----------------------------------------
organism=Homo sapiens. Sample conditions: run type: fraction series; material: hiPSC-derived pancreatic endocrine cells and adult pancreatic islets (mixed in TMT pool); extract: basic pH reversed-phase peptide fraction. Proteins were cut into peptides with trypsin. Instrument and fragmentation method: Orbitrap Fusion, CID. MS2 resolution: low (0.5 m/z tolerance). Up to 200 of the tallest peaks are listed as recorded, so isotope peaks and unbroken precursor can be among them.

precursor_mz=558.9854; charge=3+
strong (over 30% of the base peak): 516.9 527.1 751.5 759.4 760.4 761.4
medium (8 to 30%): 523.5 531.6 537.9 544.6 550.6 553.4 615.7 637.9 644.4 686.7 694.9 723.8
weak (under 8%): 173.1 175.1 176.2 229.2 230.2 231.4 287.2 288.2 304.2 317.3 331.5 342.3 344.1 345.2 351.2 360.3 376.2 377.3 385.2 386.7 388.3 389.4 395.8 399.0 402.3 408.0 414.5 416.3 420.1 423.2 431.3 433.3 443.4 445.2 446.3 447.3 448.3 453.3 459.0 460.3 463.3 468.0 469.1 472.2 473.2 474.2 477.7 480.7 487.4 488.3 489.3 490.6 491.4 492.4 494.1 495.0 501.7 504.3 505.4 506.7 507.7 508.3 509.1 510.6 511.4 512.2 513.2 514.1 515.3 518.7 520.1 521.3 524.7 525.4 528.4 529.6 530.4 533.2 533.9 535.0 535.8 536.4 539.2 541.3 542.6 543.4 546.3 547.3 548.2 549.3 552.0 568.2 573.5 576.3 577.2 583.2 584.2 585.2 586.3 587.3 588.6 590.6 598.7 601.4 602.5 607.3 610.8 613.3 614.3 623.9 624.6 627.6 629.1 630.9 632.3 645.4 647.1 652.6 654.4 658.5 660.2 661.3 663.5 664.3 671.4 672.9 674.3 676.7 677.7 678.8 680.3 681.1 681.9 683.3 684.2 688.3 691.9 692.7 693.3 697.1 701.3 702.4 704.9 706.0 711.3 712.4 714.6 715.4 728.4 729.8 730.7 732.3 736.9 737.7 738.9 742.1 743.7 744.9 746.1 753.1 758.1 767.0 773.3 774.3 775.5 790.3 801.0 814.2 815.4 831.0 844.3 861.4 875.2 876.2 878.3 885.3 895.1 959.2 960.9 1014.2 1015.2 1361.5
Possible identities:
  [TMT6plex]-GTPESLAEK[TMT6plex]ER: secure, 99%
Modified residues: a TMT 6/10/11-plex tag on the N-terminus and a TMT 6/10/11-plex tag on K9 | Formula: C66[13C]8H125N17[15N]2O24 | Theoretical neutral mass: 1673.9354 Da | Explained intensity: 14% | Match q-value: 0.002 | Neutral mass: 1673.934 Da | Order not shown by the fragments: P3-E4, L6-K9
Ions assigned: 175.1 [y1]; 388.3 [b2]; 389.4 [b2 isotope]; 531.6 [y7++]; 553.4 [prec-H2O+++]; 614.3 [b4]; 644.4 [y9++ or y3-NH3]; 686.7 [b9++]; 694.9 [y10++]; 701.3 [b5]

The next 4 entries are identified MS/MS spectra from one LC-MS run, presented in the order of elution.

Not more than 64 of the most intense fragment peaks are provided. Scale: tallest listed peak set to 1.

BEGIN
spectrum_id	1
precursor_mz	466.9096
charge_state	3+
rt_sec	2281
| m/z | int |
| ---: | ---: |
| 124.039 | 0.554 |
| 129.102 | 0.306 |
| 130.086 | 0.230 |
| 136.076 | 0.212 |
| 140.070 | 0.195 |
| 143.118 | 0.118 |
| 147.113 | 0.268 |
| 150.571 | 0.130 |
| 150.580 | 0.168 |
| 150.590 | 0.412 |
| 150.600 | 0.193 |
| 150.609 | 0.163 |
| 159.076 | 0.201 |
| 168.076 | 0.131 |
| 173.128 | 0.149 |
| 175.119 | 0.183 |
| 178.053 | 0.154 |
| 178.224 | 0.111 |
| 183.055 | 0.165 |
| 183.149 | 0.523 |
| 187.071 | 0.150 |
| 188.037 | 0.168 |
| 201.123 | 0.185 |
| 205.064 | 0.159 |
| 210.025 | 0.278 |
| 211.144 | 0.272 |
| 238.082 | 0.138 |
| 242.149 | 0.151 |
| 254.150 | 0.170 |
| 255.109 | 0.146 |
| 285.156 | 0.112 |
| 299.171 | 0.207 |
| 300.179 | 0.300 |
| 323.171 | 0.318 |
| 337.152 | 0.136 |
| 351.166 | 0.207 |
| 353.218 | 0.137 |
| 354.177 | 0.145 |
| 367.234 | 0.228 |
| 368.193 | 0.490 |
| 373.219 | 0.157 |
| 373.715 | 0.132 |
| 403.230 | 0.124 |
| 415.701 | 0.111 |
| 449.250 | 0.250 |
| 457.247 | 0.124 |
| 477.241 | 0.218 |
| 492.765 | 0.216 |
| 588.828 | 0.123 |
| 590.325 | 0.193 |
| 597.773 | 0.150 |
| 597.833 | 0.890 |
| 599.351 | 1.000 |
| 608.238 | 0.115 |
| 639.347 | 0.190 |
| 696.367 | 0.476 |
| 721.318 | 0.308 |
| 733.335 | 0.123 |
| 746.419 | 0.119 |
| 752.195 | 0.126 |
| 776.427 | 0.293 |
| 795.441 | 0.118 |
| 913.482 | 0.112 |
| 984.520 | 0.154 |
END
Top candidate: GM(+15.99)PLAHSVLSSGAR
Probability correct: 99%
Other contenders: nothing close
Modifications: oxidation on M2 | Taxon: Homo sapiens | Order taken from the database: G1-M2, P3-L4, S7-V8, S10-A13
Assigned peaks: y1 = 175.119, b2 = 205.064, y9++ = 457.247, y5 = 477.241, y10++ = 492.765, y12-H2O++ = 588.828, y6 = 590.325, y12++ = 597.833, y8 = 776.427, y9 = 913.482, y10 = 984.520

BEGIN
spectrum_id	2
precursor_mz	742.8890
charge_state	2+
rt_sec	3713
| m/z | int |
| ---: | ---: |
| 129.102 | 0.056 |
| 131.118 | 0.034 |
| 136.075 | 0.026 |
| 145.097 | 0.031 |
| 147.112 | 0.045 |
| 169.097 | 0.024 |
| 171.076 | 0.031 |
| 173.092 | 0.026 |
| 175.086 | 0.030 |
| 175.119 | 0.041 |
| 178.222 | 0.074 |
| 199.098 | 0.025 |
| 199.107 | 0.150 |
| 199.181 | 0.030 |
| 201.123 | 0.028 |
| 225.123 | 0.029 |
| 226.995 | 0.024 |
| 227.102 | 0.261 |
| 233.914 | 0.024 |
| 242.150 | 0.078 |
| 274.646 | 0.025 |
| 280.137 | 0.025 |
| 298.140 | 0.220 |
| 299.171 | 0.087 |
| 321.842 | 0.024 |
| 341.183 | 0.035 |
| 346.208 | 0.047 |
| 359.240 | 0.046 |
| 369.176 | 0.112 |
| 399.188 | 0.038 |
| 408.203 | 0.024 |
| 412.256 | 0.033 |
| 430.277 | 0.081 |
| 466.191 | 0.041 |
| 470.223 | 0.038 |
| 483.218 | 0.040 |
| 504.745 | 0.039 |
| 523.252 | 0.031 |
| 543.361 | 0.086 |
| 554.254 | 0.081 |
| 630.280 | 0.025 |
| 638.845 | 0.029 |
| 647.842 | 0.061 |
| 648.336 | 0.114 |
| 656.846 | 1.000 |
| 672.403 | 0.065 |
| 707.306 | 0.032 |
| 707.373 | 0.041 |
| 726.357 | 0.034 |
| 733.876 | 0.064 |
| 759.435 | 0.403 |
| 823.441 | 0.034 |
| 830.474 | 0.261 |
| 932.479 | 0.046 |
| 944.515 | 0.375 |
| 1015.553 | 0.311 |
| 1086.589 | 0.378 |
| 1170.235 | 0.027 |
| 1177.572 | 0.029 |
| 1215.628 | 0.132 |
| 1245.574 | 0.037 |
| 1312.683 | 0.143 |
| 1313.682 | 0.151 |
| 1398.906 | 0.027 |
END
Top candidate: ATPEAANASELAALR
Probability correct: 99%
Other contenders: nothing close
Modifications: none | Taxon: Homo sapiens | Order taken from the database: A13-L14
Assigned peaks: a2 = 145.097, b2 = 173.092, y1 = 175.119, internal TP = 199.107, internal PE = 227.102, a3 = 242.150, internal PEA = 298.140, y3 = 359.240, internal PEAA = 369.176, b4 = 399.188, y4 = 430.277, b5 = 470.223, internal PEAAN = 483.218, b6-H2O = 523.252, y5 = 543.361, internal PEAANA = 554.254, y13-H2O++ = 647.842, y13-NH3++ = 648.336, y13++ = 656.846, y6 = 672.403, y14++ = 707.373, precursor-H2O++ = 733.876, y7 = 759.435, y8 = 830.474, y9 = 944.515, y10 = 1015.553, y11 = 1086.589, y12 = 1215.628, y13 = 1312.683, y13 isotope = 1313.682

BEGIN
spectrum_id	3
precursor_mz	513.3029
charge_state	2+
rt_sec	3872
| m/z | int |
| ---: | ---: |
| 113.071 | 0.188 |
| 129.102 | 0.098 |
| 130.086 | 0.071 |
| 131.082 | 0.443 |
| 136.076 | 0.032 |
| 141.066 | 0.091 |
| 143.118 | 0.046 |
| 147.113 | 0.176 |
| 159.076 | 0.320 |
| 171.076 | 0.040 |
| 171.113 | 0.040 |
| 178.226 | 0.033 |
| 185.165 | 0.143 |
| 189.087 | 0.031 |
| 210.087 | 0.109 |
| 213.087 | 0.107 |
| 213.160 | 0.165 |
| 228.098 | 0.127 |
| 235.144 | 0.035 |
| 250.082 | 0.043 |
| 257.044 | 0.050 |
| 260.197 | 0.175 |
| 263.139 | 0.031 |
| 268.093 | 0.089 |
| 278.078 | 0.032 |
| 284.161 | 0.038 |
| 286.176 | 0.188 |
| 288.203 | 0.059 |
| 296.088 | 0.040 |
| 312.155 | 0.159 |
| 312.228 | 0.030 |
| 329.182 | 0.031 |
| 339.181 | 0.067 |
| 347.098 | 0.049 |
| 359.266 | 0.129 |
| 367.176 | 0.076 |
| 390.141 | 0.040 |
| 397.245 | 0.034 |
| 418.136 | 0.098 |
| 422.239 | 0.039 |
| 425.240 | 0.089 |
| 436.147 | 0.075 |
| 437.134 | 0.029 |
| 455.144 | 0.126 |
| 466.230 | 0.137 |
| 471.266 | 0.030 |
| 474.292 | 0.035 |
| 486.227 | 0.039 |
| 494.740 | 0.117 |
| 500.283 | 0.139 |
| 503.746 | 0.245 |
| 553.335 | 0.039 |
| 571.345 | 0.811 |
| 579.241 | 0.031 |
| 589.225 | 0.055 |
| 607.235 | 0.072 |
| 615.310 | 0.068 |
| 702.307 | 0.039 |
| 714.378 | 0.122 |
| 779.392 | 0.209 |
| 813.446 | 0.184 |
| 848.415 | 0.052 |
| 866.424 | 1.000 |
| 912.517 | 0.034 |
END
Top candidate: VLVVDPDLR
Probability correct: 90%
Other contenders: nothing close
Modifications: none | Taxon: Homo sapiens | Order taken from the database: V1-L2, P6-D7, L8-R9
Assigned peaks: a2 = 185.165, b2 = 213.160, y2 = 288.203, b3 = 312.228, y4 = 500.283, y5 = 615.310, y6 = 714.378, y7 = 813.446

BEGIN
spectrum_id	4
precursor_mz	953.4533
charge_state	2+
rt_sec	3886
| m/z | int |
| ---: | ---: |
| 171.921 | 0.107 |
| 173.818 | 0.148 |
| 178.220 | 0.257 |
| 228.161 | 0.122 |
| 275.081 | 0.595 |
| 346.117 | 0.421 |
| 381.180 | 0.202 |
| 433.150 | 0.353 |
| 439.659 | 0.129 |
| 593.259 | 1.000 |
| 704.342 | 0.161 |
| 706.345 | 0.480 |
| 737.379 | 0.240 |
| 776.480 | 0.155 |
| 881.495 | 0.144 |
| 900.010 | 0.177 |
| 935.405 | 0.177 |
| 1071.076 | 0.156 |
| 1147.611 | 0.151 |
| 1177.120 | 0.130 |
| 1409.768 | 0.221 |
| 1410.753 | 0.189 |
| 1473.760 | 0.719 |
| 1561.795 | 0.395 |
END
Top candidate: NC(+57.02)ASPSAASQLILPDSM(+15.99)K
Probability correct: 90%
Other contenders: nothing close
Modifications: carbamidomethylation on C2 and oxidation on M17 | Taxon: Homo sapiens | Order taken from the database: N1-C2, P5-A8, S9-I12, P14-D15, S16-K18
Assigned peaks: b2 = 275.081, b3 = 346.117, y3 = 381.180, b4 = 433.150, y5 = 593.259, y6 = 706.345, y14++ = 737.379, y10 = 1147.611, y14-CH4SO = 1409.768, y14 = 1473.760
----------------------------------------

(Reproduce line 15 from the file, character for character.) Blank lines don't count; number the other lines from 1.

charge_state	3+